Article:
Think about how many designers launched politically-charged shows after Donald Trump was elected or when Brexit was first up for discussion. Those were responses born of the industry anticipating the massive ramifications these political realities would have for their lives and businesses. If we understood that climate breakdown is going (and has already started) to alter our societies and futures far more dramatically than a Trump presidency ever could, why isn't our industry focusing its greatest creative talent on responding to that? 

At least in the case of Trump or Brexit, fashion folks could claim that the industry wasn't directly to blame for the problem. Not so with climate change: The fashion industry plays a not-negligible role, as it contributes more carbon to the atmosphere than all international flights and maritime shipping combined, according to the UN. And despite the increasing buzz around circular design and upcycling, the fashion industry isn't implementing sustainability strategies quickly enough to keep up with its own growth, according to the Global Fashion Agenda's 2019 "Pulse of the Industry" report.

In short: Even in a season when sustainability was more of a focus than ever before, it was still so far from being enough. If there was a time when brands deserved applause for sustainable micro actions, that time was years ago, before we'd passed the mark for the maximum amount of carbon that we could safely live with in the atmosphere. Now is the time for decisive changes that correspond to the magnitude of the problem.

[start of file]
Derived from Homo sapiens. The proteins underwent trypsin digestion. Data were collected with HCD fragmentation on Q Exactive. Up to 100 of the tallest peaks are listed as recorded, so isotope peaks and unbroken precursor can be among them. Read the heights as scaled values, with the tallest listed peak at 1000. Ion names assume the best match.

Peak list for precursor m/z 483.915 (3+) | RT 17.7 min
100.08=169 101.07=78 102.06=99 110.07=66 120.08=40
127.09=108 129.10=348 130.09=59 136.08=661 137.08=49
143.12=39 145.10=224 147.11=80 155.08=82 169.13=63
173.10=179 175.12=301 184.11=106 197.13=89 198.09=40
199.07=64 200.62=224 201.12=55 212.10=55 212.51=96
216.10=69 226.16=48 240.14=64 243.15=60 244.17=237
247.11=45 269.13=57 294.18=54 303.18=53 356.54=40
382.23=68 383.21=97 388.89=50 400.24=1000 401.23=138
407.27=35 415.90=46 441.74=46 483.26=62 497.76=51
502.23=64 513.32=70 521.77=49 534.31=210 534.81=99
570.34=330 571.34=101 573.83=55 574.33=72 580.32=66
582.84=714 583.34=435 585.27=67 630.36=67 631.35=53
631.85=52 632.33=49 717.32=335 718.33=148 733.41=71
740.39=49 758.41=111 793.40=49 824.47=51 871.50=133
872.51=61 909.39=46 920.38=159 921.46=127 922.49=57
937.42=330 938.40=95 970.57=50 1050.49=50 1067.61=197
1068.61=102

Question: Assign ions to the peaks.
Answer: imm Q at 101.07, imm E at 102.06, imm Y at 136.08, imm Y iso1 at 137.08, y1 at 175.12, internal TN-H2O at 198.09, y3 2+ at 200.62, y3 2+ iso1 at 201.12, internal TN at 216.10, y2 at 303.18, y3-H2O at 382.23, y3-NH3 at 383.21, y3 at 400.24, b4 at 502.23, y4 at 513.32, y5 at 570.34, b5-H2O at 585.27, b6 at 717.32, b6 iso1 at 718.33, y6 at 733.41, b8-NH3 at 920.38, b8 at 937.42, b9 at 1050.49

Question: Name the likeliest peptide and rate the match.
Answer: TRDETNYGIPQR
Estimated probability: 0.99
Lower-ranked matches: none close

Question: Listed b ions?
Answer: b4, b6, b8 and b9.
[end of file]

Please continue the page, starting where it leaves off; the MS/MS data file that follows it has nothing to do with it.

A model walks the runway for Marine Serre's Spring 2020 show. Photo: Aurelien Meunier/Getty Images

A model walks the runway for Marine Serre's Spring 2020 show. Photo: Aurelien Meunier/Getty Images

For all its shortcomings, though, this season did contain some of the blueprints for what an appropriate response to the climate crisis might look like in the future. Brands like Marine Serre and Stella McCartney proved that fashion's power for compelling storytelling can be harnessed to communicate truths about our warming planet's fate in an impactful way, while understanding the old art school adage that "the medium is the message" — in other words, no Earth-centric runway theme makes sense if it's not backed by clothes made in the most environmentally-conscious way.

Labels like Gypsy Sport and Chromat offered us a vision of sustainability that makes room for all races, genders, sizes and sexualities. Activists like those at Extinction Rebellion challenged us to question the status quo that's defined our industry for so long. And for all the potential problems with reaching "carbon neutrality" by way of purchased carbon offsets, Gucci and Gabriela Hearst's commitments at least displayed a level of understanding that fashion brands need to decarbonize as quickly as possible.

If the industry can build on these lessons, perhaps fashion week could become the kind of gathering that advances, rather than trails behind, the climate conversation. Let's hope we can figure out how to get there before it's too late.